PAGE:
Curry’s vocals only get denser from that point on. On “Clout Cobain,” Curry takes a critical look at his role as an artist, if he really deserves the money he has and what he’s supposed to do with it.
On the chorus, Curry describes a car purchased with money from his music.
“Suicidal doors, call it Kurt Cobain,/ Suwu leather seats, like a bloody stain,” he raps.
There’s a lot to unpack in these short lines. “Suicide doors” are the nickname for rear passenger doors on a vehicle with a hinge that’s closer to the trunk. They used to be a lot more popular than they are now, mostly because they caused a lot of deaths due to their unsafe design. Hence the nickname. Some luxury cars still have them, though, like Curry’s.
The connection to the late Nirvana frontman is obvious through the word “suicide,” and it’s important to remember that, before his death, Cobain was struggling with many of the same questions on the role of fame as Curry is in the song.
“Suwu,” and other variations of the word, is a call used by members of the Bloods to identify themselves. Therefore, Curry is saying that his leather seats are red, but adds a touch of violence to their coloring. In these two lines, Curry seems to be suggesting that he almost feels guilty about having been able to purchase the vehicle. By connecting it to suicide and gang violence, the vehicle seems unclean, something to be held at arm’s length.
This is the sort of in-depth analysis that Curry’s lyrics breed. It’s easy and rewarding to get lost in his lyrics, trying to find what exactly he meant.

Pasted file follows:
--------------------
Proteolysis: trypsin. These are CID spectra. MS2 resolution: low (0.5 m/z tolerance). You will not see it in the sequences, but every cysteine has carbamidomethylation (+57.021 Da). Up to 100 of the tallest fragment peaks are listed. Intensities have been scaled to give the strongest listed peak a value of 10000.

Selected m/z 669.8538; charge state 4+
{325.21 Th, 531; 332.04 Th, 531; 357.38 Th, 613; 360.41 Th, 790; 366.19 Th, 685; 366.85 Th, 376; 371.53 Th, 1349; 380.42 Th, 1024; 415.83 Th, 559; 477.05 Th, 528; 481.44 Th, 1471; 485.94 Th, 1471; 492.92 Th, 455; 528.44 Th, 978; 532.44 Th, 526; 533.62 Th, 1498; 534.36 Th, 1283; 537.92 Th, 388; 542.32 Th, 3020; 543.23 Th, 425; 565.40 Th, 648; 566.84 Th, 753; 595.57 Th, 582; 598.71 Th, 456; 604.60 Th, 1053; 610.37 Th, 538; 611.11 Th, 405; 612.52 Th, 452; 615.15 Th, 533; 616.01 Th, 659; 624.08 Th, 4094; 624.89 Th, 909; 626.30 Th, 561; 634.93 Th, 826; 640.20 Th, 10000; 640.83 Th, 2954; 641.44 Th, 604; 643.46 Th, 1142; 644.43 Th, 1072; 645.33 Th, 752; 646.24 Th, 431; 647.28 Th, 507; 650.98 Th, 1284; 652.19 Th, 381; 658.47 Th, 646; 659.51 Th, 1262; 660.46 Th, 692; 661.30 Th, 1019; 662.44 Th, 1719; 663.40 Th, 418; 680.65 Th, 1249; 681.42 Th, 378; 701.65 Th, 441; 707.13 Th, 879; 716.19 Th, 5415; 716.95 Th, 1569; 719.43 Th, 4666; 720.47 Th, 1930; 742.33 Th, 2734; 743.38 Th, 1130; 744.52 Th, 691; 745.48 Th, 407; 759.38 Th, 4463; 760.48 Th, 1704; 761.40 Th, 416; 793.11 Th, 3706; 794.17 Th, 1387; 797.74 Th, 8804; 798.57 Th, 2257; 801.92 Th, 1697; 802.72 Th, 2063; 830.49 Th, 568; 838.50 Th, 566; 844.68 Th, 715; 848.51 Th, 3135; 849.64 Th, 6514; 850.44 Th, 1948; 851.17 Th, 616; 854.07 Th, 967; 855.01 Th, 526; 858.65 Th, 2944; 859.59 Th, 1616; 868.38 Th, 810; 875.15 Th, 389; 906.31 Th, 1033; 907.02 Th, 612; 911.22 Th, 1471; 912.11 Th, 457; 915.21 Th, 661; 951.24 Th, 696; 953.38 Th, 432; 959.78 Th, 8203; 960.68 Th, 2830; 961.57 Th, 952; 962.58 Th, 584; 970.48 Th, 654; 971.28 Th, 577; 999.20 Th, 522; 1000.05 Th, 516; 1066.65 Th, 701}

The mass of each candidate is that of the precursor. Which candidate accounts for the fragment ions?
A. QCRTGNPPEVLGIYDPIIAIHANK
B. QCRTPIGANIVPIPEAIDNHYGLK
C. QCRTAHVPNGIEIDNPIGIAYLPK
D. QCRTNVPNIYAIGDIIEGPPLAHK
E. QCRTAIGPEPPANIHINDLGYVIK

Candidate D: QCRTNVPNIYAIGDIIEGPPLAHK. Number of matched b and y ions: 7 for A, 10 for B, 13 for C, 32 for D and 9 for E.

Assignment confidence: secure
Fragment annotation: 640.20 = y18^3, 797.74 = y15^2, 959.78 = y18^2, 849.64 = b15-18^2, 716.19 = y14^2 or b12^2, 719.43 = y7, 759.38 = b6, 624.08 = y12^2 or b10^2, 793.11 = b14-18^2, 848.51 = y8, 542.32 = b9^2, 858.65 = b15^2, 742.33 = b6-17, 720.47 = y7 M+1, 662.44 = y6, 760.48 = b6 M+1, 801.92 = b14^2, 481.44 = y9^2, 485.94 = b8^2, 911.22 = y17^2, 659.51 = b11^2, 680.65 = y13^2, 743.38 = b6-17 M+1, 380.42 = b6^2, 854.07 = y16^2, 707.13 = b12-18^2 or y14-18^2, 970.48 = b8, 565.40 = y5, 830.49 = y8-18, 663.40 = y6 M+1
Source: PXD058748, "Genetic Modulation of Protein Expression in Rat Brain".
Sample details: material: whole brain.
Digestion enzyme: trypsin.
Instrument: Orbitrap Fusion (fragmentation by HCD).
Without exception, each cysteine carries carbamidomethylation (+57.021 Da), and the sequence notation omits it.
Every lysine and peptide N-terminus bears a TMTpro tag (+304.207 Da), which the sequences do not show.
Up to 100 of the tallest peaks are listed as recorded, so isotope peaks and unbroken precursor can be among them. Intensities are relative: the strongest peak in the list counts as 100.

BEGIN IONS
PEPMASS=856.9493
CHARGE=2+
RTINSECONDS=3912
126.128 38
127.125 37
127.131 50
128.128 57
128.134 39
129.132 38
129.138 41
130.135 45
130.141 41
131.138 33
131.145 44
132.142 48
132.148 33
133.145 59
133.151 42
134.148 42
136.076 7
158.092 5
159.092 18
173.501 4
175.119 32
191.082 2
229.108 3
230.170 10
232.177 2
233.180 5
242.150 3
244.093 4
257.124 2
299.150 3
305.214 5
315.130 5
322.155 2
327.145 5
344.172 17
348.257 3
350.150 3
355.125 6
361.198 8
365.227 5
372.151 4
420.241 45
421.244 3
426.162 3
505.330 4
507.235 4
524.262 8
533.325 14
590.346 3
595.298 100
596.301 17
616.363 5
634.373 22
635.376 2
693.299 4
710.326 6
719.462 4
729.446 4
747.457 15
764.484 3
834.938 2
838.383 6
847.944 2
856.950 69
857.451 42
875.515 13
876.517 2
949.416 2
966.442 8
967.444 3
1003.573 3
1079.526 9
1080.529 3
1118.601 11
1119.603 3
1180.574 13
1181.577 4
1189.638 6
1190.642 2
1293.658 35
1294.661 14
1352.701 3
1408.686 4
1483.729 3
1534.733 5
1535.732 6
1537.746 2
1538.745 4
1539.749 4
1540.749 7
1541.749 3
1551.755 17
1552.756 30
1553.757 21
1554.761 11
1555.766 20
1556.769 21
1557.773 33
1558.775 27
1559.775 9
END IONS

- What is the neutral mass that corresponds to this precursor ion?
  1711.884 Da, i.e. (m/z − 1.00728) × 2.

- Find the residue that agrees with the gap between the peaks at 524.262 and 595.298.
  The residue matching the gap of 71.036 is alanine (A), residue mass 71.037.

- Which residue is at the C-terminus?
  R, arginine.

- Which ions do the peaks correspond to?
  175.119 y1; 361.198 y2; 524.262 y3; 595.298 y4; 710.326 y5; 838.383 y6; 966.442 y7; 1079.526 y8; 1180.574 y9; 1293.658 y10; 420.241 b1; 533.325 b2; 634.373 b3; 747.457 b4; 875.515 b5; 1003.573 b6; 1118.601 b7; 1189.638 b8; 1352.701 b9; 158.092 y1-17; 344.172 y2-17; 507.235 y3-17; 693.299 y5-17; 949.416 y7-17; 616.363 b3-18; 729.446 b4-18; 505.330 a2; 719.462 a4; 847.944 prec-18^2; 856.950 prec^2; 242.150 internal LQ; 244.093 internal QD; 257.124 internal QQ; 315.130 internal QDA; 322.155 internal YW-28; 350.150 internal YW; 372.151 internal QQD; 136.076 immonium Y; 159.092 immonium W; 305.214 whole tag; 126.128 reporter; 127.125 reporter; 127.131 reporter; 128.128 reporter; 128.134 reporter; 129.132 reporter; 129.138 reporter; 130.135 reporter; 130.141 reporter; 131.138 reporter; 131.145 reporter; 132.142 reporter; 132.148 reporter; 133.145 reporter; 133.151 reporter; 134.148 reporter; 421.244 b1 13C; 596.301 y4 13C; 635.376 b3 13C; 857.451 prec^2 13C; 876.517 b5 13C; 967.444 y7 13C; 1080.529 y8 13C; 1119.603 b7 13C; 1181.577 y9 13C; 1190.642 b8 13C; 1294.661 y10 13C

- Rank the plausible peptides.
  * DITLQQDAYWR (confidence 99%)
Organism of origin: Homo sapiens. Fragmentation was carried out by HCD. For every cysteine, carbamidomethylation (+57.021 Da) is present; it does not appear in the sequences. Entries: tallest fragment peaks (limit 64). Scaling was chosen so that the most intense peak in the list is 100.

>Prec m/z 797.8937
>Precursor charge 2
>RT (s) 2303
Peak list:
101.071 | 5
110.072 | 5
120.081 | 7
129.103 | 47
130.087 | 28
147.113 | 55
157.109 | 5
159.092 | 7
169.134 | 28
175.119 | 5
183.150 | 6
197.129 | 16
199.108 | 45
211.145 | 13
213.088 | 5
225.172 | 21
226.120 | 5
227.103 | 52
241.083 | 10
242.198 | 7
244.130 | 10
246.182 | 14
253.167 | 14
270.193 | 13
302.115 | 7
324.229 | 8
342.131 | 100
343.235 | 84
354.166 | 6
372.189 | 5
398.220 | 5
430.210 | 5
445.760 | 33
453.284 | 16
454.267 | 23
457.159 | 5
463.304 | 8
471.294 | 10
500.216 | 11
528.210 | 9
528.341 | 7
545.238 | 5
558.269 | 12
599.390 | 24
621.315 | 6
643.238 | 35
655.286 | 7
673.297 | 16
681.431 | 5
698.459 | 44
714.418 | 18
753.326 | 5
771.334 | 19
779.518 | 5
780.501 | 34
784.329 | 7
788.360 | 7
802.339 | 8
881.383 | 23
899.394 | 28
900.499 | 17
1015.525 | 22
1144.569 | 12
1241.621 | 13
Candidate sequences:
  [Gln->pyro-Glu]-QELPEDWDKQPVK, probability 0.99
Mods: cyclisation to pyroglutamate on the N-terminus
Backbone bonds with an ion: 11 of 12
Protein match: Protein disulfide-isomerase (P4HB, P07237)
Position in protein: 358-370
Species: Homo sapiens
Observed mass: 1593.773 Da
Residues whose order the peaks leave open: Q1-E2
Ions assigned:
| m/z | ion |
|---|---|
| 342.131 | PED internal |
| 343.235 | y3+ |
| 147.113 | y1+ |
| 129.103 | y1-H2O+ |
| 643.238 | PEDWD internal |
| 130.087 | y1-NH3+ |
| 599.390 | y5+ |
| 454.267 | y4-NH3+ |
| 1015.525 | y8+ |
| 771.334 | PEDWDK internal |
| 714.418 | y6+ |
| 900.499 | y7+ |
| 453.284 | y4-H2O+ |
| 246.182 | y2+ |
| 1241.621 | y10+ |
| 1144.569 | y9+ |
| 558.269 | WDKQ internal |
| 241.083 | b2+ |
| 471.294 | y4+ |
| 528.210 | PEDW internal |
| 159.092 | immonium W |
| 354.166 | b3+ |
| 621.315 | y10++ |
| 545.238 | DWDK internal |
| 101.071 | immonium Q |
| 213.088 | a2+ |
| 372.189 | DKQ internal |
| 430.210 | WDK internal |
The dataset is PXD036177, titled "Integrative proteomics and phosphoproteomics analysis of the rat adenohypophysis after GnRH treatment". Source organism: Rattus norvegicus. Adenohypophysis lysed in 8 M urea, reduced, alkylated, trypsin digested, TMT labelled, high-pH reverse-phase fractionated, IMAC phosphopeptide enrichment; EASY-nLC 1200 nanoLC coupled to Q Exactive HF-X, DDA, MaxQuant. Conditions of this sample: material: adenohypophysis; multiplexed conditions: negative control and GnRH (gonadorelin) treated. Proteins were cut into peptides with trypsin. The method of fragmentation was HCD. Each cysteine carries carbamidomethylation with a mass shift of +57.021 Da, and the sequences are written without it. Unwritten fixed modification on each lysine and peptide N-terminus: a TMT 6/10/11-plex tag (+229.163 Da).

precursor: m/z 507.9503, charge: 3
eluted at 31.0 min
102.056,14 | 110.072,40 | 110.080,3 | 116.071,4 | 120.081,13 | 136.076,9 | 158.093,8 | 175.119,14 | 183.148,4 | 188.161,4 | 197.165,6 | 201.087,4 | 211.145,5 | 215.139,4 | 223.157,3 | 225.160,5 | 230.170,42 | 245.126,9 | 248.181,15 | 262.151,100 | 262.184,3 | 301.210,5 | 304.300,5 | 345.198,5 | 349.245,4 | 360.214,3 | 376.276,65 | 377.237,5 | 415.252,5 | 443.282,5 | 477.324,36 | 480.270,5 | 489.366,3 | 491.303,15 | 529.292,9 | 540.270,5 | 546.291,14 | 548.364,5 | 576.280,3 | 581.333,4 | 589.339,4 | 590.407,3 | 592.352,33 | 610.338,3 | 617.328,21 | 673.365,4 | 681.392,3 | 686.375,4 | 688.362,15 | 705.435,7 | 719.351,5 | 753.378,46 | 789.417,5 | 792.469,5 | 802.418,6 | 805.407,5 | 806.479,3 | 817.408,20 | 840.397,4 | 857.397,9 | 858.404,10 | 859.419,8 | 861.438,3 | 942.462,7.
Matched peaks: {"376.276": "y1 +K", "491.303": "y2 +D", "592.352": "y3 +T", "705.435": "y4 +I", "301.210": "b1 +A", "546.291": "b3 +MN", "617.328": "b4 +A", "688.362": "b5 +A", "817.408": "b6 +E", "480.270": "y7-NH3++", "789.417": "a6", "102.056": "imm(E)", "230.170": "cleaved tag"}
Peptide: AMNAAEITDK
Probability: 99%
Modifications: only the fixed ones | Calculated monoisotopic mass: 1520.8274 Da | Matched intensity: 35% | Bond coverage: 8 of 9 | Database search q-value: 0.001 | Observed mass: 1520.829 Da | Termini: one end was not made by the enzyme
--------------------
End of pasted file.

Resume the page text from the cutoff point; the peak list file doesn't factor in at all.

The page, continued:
On the closing two tracks, “Vengeance” and “Black Metal Terrorist,” Curry takes a turn toward the abyss.
“Vengeance” features Jpegmafia and ZillaKami, two of the most aggressive rappers in the game right now. Jpegmafia, as he often does, sounds manic, just shy of a mental breakdown on the track, but his lyrics are as on point as ever.
“I ain’t Drake, this ain’t 6ix, issa 9ine, sticky, blicky, iron,/Heard you f**k with swine? That ain’t my kind,” Jpegmafia yelps, somehow managing to take aim at Drake, 6ix9ine and 21 Savage all in the same dazzlingly complicated bar, accusing them all of playing nice with police.
After those bars, ZillaKami comes in with an amazingly dark verse. The emcee’s voice almost sounds more suited for metal music, as he’s just shy of using a death growl on the track. It’s one of the hardest songs of the year, by far.
Curry himself adapts the death growl on “Black Metal Terrorist,” a song that’s absolutely dizzying. It’s bizarre to think about how this album that started with smooth Outkast-type flows could end with the lead rapper screaming that he would send other emcees to hell, and even stranger to think that it could somehow make sense, but here we are.
“TA13OO” is incredible. It’s a wild ride from beginning to end, and somehow probably has at least one song for every type of rap fan. If you’re willing to let Curry take you down his spiral into darkness, you might even find yourself becoming a different kind of rap fan than you were before listening to this record.
Reach Patrick Kernan at 570-991-6386 or on Twitter @PatKernan.
Artist: Denzel Curry
Label: PH, Loma Vista
Best Tracks: ‘Clout Cobain,’ ‘Vengeance’